by Peter Brunette, Screen Daily, February 27, 2006

Director: Neten Chokling. Bhutan, 2005. 96mins.

Berlin, Germany -- Milarepa is a glossy, lovely movie from Bhutan that details the life of Tibetan Buddhism’s most revered saint, who was born as Thopaga in the eleventh century.

While somewhat slow-moving at times – although would one want a life-transforming awakening accompanied by MTV-style editing? - its stateliness, deep spirituality, gorgeous mountain scenery and transcendent music should make it a big hit on the festival circuit.

Commercial prospects may be a bit more limited, since the film-making is somewhat stately at times, even verging on the old-fashioned. But production values are superb and it’s clear from the start that a lot of money went into the production.

After his wealthy father dies, Thopaga’s inheritance is stolen from him by Gyaltsen (Gonpo), an unscrupulous uncle. Kargyen (Tethtong), Thopaga’s mother, vows revenge. Selling the last of the family’s possessions, she enrols Thopaga (Lodro) in sorcery school, under the guidance of Yongten Trogyal (Tobgyal), so that he may learn how to wreak havoc upon the uncle and his family. 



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Thopaga enlists the elements to crush Gyaltsen and much of the surrounding village during the wedding of his son. Of course, all that is accomplished is more violence: when the militia sets out to stop Thopaga, he in turn is forced to unleash a huge boulder that crushes them all.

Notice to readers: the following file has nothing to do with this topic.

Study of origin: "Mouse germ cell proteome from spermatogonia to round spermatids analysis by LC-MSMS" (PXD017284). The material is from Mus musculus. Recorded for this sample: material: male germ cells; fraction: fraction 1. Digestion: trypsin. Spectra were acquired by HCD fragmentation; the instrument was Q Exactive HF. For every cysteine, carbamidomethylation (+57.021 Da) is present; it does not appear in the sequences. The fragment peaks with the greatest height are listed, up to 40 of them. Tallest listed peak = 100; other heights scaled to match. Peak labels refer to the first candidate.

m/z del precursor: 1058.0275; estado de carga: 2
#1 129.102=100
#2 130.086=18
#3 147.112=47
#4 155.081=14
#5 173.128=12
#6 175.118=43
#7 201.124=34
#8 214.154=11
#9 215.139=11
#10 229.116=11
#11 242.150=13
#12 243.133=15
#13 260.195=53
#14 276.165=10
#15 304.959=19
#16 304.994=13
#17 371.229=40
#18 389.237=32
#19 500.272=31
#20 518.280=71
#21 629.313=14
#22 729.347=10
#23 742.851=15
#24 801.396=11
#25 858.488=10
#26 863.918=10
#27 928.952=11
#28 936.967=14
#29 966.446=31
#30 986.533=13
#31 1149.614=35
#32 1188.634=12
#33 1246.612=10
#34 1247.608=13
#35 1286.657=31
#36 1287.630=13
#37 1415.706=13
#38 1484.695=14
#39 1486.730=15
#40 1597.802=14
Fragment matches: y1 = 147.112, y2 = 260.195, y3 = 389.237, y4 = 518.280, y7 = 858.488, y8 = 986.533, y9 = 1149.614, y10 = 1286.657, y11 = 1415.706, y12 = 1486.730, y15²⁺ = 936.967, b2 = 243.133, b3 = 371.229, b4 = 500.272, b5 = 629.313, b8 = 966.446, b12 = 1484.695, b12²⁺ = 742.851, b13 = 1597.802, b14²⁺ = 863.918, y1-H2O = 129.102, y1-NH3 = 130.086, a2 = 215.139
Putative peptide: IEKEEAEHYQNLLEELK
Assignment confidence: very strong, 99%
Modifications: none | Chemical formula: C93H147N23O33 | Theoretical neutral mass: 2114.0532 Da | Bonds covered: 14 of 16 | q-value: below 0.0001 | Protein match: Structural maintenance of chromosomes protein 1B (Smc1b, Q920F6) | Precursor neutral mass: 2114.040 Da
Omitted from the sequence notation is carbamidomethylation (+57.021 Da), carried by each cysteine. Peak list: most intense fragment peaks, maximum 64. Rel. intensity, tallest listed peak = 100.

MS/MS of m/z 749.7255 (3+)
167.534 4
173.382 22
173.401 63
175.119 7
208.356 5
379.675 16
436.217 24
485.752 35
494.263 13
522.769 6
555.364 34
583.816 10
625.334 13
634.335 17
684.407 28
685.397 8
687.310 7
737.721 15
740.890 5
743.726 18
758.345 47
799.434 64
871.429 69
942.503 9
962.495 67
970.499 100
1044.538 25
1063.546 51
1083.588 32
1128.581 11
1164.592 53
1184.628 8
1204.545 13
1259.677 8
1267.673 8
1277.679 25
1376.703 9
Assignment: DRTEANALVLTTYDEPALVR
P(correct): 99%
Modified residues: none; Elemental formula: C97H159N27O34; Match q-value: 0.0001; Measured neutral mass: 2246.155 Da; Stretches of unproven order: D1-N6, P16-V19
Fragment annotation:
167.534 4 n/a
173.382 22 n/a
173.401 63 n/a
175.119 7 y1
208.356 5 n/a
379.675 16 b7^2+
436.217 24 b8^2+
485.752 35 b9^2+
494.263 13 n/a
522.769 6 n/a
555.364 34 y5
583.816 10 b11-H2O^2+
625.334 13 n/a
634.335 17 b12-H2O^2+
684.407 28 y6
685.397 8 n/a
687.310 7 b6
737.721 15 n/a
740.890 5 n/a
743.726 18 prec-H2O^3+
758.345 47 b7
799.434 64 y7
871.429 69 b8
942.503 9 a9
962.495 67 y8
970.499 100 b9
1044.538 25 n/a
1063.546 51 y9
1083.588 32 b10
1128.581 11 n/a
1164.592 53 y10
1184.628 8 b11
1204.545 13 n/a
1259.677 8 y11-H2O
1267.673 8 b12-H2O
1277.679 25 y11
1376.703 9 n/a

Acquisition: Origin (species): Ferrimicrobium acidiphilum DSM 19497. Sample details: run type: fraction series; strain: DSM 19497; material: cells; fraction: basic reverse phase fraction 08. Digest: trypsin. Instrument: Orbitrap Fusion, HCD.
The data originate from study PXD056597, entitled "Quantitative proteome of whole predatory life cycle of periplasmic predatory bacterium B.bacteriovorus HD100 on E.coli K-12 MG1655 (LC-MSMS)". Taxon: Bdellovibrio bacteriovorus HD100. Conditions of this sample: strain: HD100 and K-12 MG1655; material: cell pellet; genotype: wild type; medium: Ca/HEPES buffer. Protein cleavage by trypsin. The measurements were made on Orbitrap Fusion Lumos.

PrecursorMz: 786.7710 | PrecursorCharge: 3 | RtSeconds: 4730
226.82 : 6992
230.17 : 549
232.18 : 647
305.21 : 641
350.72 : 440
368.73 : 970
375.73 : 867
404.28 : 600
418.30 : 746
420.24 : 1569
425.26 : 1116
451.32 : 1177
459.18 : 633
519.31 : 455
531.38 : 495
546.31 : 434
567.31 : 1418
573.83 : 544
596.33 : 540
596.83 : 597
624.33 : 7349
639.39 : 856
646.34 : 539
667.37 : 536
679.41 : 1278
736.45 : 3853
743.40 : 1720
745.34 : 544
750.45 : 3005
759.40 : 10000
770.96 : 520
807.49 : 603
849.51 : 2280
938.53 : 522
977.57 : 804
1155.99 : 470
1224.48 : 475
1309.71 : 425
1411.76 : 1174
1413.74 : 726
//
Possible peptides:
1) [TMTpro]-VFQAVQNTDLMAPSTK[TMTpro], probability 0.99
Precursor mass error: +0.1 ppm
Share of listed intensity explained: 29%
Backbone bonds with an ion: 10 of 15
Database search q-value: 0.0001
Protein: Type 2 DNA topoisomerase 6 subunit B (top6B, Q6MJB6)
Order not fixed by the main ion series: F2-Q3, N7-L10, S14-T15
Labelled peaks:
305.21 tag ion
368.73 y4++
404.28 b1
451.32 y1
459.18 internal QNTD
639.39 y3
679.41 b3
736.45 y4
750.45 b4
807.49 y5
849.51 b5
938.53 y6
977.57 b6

Realising that revenge accomplishes nothing, Thopaga retires to a Buddhist monastery, from which he sets out on the true path toward inner peace.

From the producer of The Cup – director Neten Chokling also appeared in that film, as did lead Jamyang Lodro - Milarepa is a first class production all the way, and the acting is top-notch, even when performed by non-professionals (it was shot in India using Tibetan locals).

The historical props are also thoroughly convincing, and viewers will feel that they’ve gained some sense of Tibetan history and culture.

Kelsang Chukie Terhong, who plays Thopanga’s mother, sings some of the film’s haunting songs, while others are sung by Tibetan nun Ani Choying Drolma. All of these charming details go some way toward compensating for the earnest, sometimes overly picturesque sluggishness at the centre of the work.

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